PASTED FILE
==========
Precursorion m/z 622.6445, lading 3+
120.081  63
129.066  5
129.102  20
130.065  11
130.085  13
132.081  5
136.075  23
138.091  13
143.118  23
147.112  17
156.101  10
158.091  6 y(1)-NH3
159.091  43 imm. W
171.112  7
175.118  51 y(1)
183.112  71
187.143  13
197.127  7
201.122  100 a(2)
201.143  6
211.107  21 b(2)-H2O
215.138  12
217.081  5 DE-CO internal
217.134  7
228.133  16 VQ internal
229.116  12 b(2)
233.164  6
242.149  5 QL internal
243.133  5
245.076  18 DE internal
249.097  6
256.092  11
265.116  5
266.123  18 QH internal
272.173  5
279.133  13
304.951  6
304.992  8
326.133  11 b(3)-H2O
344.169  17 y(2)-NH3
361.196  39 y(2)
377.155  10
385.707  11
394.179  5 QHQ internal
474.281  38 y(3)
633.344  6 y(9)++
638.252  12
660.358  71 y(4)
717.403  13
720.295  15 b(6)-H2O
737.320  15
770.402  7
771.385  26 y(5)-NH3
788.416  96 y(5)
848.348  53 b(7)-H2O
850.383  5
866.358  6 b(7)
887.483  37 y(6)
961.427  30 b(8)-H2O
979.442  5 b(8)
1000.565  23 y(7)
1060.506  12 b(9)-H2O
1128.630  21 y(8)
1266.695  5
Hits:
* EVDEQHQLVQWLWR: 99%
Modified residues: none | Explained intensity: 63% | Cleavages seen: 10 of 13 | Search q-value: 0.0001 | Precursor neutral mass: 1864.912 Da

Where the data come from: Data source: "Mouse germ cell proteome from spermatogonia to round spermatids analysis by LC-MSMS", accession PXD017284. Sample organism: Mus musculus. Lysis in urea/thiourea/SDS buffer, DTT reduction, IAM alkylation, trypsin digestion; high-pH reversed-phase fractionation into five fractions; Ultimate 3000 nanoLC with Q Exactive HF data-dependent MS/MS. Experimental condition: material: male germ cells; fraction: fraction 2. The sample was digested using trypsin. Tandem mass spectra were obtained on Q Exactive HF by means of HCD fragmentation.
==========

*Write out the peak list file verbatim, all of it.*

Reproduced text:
Precursorion m/z 622.6445, lading 3+
120.081  63
129.066  5
129.102  20
130.065  11
130.085  13
132.081  5
136.075  23
138.091  13
143.118  23
147.112  17
156.101  10
158.091  6 y(1)-NH3
159.091  43 imm. W
171.112  7
175.118  51 y(1)
183.112  71
187.143  13
197.127  7
201.122  100 a(2)
201.143  6
211.107  21 b(2)-H2O
215.138  12
217.081  5 DE-CO internal
217.134  7
228.133  16 VQ internal
229.116  12 b(2)
233.164  6
242.149  5 QL internal
243.133  5
245.076  18 DE internal
249.097  6
256.092  11
265.116  5
266.123  18 QH internal
272.173  5
279.133  13
304.951  6
304.992  8
326.133  11 b(3)-H2O
344.169  17 y(2)-NH3
361.196  39 y(2)
377.155  10
385.707  11
394.179  5 QHQ internal
474.281  38 y(3)
633.344  6 y(9)++
638.252  12
660.358  71 y(4)
717.403  13
720.295  15 b(6)-H2O
737.320  15
770.402  7
771.385  26 y(5)-NH3
788.416  96 y(5)
848.348  53 b(7)-H2O
850.383  5
866.358  6 b(7)
887.483  37 y(6)
961.427  30 b(8)-H2O
979.442  5 b(8)
1000.565  23 y(7)
1060.506  12 b(9)-H2O
1128.630  21 y(8)
1266.695  5
Hits:
* EVDEQHQLVQWLWR: 99%
Modified residues: none | Explained intensity: 63% | Cleavages seen: 10 of 13 | Search q-value: 0.0001 | Precursor neutral mass: 1864.912 Da

Where the data come from: Data source: "Mouse germ cell proteome from spermatogonia to round spermatids analysis by LC-MSMS", accession PXD017284. Sample organism: Mus musculus. Lysis in urea/thiourea/SDS buffer, DTT reduction, IAM alkylation, trypsin digestion; high-pH reversed-phase fractionation into five fractions; Ultimate 3000 nanoLC with Q Exactive HF data-dependent MS/MS. Experimental condition: material: male germ cells; fraction: fraction 2. The sample was digested using trypsin. Tandem mass spectra were obtained on Q Exactive HF by means of HCD fragmentation.